Would you continue to use your toothbrush after using it to clean the toilet?
Obviously not, but often we like to reuse passwords for multiple websites and services. It’s not easy to remember great passwords for every website, so we need a secure method of storing them.
The reusing of passwords is dangerous, and these days we regularly hear of websites that have been hacked and the user information has been made available on the Internet for fraudsters and hackers to abuse.
The most important account, in addition to your online banking, is your email account. If a hacker can access your email, they can then try to password reset your other accounts on most other websites and services.
It’s not unusual for a hacked email account to have inbox rules or filters to automatically forward and then delete password reset emails, so the real user never sees them.
KeePass 2.x is a secure password safe to help you be better at password management.
The old KeePass version 1.x, and the version 1.x .kdb file extension, are no longer considered secure, so please do ensure you are using version 2.x, with the version 2.x .kdbx file extension.
Always make sure you backup your KeePass database file to a secure offsite location. Some easy backup methods include uploading to your Google Drive or OneDrive, or copying to a memory stick and asking a family member who lives away from you to take care of it. If you add passwords to your KeePass database, you’ll need to create a new backup.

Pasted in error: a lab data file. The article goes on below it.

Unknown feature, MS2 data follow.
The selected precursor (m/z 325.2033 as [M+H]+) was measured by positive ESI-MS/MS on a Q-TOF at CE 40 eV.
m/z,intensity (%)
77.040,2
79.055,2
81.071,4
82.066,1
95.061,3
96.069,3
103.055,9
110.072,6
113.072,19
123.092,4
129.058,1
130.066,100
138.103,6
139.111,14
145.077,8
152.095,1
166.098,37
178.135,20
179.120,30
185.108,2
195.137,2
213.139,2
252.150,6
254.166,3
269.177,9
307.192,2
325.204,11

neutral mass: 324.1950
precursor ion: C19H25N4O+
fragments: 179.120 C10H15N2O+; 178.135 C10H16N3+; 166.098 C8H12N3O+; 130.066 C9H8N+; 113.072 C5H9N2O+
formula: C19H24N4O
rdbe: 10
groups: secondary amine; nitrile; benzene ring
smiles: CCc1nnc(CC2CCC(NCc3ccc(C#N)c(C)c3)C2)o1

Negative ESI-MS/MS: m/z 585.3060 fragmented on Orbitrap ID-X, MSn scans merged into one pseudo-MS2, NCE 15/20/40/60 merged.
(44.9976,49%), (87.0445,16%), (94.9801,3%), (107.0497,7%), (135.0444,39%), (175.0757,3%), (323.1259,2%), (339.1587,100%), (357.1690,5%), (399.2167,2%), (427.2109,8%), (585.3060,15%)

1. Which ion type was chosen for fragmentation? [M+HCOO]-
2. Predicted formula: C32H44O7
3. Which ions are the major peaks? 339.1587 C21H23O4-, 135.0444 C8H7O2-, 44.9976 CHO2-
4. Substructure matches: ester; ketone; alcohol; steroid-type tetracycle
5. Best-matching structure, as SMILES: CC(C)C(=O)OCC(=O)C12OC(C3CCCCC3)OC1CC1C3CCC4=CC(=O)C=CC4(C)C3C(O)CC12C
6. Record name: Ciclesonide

Features of KeePass 2.x
Fully encrypted database with AES-256 encryption and SHA-256 hashing In-memory protection Keylogger protection available Multiple platform support (Linux, Mac, Windows) Portable and Installable versions of KeePass 2.x for Windows Run KeePass 2.x from a memory stick for a portable solution (Keep a backup!) 3rd party apps for Android and iPhone Keepass2Android Offline Import of passwords from existing password stores Automatic clipboard clearing Secure random password creator Securely distribute passwords within teams Support for multi-user environments Store KeePass database files on team shared storage Access your passwords in a Disaster Recovery situation Regularly backup your KeePass database files to a secure Cloud storage platform Ensure 2 Step Authentication (2FA) is configured on any Cloud storage platform for extra protection
Creating a new KeePass database file After installing KeePass 2.x, create a new database using File–>New… Ensure the Master password you enter is very secure, as this unlocks all your passwords.
It is easy to create long secure passwords by joining several unconnected words together with symbols and numbers in between. For example, Bottled&Squidy%Bobbles8Boating is 30 characters long, but memorable, and doesn’t feel difficult to remember.
You are aiming for a large number of different characters in your password that can’t be guessed out of a dictionary of words and common phrases. The only way to crack this type of password is using brute force, and that takes a long time.
It’s also possible to use Key file and Windows user account authentications methods, which you can learn about more in the KeePass 2.x documentation
After choosing your Master password, the Database Settings dialogue will appear. This shows that the KeePass database file will be encrypted with string AES 256 encryption.
On the other tabs it is possible to change further settings, but the defaults are usually sufficient.